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This is my Nation


This is only the beginning!

The President is well aware that general elections must be called for in less than two years. He could, of course, do so now itself – that is the opposition demand as well – but President Rajapaksa obviously has reservations about such an exercise. On the one hand, the government is not exactly at the apex of its popularity right now. That is primarily because of the rising cost of living affecting the average citizen to an alarming degree. Then, the flagrant abuse of power displayed by many ruling party politicians does not help either. The President’s saving grace is the government’s military effort against the LTTE

When these columns are being read, the results of the provincial council polls in the North Central and Sabaragamuwa Provinces would be trickling in. The elections have been described as being too close to call and it would be foolhardy to predict the outcome. Nevertheless, the contest has the hallmark of being a pivotal moment in the fluctuating political fortunes of our land.

The ruling United People’s Freedom Alliance (UPFA) only commands a wafer-thin majority in Parliament. This is because President Mahinda Rajapaksa’s main ally during the presidential election campaign, the Janatha Vimukthi Peramuna (JVP), has abandoned him now, mostly over a series of policy differences.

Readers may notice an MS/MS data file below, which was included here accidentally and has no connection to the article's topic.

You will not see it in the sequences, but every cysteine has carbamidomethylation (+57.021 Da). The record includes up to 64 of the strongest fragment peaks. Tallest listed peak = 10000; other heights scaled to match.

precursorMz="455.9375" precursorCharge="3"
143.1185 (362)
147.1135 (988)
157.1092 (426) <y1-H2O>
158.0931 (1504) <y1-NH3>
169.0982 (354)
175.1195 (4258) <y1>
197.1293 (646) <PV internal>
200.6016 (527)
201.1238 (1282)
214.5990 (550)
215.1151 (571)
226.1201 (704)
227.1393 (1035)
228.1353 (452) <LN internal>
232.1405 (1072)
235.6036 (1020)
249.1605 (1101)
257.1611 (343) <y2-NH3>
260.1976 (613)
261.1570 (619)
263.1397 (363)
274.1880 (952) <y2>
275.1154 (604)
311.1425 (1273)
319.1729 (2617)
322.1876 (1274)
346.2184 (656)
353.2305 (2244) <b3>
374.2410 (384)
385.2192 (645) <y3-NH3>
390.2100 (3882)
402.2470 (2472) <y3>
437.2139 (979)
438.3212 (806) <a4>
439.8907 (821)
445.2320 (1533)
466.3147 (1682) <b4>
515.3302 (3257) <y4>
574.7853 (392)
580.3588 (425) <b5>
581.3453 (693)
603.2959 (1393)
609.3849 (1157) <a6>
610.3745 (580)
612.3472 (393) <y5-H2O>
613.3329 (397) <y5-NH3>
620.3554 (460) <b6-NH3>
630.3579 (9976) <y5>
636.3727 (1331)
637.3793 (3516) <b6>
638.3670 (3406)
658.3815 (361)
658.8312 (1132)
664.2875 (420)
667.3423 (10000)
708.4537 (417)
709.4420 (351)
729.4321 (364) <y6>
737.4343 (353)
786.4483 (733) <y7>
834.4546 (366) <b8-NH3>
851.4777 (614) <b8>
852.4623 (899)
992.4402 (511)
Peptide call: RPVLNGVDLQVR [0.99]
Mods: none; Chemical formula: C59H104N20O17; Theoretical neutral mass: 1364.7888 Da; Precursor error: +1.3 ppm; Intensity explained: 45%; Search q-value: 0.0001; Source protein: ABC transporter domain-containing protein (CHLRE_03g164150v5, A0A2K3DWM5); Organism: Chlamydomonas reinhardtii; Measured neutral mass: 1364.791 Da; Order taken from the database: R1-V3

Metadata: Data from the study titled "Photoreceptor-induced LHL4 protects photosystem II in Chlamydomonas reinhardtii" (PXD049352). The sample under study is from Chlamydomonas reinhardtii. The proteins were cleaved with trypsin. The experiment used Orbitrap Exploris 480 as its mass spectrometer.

But the President is a consummate politician and he has made amends not through his own Sri Lanka Freedom Party (SLFP) – which itself is divided – but by inveigling members of the JVP and the United National Party (UNP) to support him in Parliament.
The President is well aware that general elections must be called for in less than two years. He could, of course, do so now itself – that is the opposition demand as well – but President Rajapaksa obviously has reservations about such an exercise.

On the one hand, the government is not exactly at the apex of its popularity right now. That is primarily because of the rising cost of living affecting the average citizen to an alarming degree. Then, the flagrant abuse of power displayed by many ruling party politicians does not help either.

The President’s saving grace is the government’s military effort against the Liberation Tigers of Tamil Eelam (LTTE). The main opposition party, the UNP, has not still taken a militaristic stance against the LTTE – although the JVP has done so – and that has helped Rajapaksa no end.

Then, the UNP is also in disarray because there have been leadership battles within the party. Given these internal distractions, some stalwarts have left the fold, others are disgruntled, and as a result it is yet to get its act together and function as the well-oiled political machine it once was.

Despite these advantages which the President enjoys, there must be other concerns weighing on the minds of the President and his close coterie of advisors, which is why provincial polls – rather than a general election – are being held as a means of testing public opinion.

A general election has its inherent dangers for President Rajapaksa. Unlike a presidential poll where two individuals are pitted against each other and the country – as one electorate – decides which one is more suitable to lead the nation, a multitude of other factors come into play in a general election.